Paul Lips reaches his career goal as NAAA’s new executive director
Paul Lips had a long, successful career with ADESA and its former parent company (then KAR Global, which rebranded as OPENLANE this year) that spanned more than 25 years and included numerous accolades.
But in the midst of all that, Paul Lips actually had a different career goal in mind, an aspiration he confessed one day while talking to Frank Hackett, then CEO of the National Auto Auction Association.
“I told Frank probably 10 years ago, ‘Hey, if the timing works out, I’d love to run the association if you ever retire,’” Lips said.
That dream came true on July 1, when Lips officially began his tenure as NAAA executive director.
By then, the 55-year-old Indiana native had already served as interim executive director for six months following the January resignation of predecessor Tricia Heon.
“Frank retired a little too early for me, but when things didn’t work out for Tricia and she decided to leave, it created the opportunity,” Lips said. “It’s something I always had my mind set on one day — you know, kind of let’s see if it happens. And the stars aligned.”
One of those stars was the purchase of ADESA’s physical auctions by Carvana last year.
“Oh, yeah, that shook things up a little bit,” he said. “But you know, I think it created opportunities for the folks at ADESA and KAR, on both sides of the fence. The people at KAR didn’t have the ADESA guys, and that created some opportunities. And vice versa — Carvana suddenly had a presence in the auction world, and that created opportunities for others to step up.
“And it gave me the opportunity to go do something else and to now be a part of this great association.”
When Hackett retired in 2021, Lips wasn’t yet ready to make the jump from his post with ADESA and pursue the NAAA job, which went to Heon, NAAA’s longtime legislative director and chief operating officer.
But not long after the Carvana acquisition, Lips, then serving as executive vice president of ADESA’s Central Region, left the company to start a consulting business.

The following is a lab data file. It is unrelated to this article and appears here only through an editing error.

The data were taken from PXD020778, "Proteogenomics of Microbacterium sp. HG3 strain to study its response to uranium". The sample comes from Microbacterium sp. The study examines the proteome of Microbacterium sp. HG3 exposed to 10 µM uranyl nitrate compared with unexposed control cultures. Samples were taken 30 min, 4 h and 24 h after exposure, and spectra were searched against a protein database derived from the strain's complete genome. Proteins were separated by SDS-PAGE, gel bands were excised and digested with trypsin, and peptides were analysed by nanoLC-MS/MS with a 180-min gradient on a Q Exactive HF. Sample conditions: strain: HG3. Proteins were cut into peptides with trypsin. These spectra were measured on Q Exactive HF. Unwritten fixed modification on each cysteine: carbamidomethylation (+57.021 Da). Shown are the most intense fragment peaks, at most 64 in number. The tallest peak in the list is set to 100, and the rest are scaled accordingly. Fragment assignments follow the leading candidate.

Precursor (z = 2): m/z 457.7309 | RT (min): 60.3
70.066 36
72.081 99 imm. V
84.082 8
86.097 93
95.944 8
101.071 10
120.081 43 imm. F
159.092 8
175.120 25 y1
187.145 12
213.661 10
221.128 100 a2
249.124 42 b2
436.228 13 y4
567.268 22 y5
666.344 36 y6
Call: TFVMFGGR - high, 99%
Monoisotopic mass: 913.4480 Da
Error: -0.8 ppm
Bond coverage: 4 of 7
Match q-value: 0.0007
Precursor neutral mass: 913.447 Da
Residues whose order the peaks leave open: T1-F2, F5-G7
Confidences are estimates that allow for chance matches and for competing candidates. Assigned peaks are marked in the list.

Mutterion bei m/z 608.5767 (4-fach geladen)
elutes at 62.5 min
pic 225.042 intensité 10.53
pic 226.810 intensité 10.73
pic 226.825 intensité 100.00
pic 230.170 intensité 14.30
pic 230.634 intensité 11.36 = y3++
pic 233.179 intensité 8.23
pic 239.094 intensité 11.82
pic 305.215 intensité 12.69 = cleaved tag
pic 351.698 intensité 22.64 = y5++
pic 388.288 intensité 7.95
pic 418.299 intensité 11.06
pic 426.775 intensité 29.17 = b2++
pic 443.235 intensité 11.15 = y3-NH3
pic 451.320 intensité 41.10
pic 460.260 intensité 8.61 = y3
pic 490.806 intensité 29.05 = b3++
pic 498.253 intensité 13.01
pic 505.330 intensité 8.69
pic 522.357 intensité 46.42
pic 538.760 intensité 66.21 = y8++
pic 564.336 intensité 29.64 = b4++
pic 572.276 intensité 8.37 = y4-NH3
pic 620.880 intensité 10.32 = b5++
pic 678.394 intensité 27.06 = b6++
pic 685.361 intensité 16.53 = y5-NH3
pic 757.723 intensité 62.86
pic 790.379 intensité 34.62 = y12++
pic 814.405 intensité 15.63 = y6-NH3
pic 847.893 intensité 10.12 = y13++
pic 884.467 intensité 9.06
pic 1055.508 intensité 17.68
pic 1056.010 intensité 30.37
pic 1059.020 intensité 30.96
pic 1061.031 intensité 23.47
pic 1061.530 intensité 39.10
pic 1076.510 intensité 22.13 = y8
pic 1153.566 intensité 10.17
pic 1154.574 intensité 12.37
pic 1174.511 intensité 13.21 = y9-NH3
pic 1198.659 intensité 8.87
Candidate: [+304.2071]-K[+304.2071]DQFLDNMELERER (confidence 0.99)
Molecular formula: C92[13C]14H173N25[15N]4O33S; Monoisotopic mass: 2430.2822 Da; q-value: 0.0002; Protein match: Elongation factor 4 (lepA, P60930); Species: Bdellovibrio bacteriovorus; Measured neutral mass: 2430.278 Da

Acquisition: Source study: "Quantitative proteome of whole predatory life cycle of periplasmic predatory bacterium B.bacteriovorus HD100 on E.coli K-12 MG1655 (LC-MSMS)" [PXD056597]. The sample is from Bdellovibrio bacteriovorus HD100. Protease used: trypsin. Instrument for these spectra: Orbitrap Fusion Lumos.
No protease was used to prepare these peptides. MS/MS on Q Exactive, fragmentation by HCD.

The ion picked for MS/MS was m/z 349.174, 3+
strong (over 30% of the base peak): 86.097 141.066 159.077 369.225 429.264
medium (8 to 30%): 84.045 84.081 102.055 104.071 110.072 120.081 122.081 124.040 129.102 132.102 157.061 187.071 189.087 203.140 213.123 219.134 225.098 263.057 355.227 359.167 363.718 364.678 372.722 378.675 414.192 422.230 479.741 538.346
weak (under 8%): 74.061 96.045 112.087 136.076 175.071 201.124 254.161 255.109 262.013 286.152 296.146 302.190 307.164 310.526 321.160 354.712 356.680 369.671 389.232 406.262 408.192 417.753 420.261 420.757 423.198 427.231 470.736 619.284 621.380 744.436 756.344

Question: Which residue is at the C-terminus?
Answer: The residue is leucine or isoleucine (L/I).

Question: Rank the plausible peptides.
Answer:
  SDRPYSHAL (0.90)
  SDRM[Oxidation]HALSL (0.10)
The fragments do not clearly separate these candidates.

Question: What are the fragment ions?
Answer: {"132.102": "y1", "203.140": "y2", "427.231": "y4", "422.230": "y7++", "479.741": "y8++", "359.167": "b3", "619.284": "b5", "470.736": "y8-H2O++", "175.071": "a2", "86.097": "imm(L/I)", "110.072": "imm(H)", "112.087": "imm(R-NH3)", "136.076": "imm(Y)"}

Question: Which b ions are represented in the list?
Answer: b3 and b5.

One of his first clients was NAAA, which sought his help with its finances. So, when Heon left, Lips was already on board, and the NAAA board asked him to take on the interim role.
“I thought, you know, it’s kind of like dating somebody — you want to know you’ve got the right person before you propose,” he said. “So, I said, ‘I’m very interested, but let’s do a contract first. Let’s do an interim and get to know each other. Then if you guys are happy, I’m good to go.’ And if not, I was going to pursue my consulting contract work.”
The relationship seems to be a perfect match.
As an NAAA past president and board member, Lips knows the inner workings of the operation from the association side. And as a longtime auction industry executive, he brings an intimate understanding of NAAA’s member auctions, including their needs, their issues — and even how to talk to them.
“It’s a tremendous help because I understand what our members are saying the first time they call in,” Lips said of his auction experience. “No disrespect to anyone else here, but there’s terminology and comments about what happens on a daily basis in the auctions, and when I hear that I’m just in synch with them. Some of what I’ve been doing with the team has been translating some of those questions that come in.”
“Then there’s just understanding our members and working with teams as we think about things like: Why is this important to XYZ Auction? What can we be doing? Because I know what our challenges were when I was in the industry, and some of those challenges still exist. So how can we help our members solve them?”
That kind of sums up Lips’ priorities as executive director. No. 1 on that list, he said, is finding more ways to help its members.
While NAAA’s staff is very small — a total of nine people — Lips said “we pull off miracles every day.” Still, he believes there is far more the association can do to make auctions, and the industry as a whole, better.
“I think we have more to give back to our members and more to give back to our industry,” he said. “We couldn’t do what we do without our members. So, I think we need to listen to what our members’ needs and wants are. There’s the opportunity to create programs and opportunities for our members to run their businesses better. We can share best practices, we can share ideas, we can train and educate our members.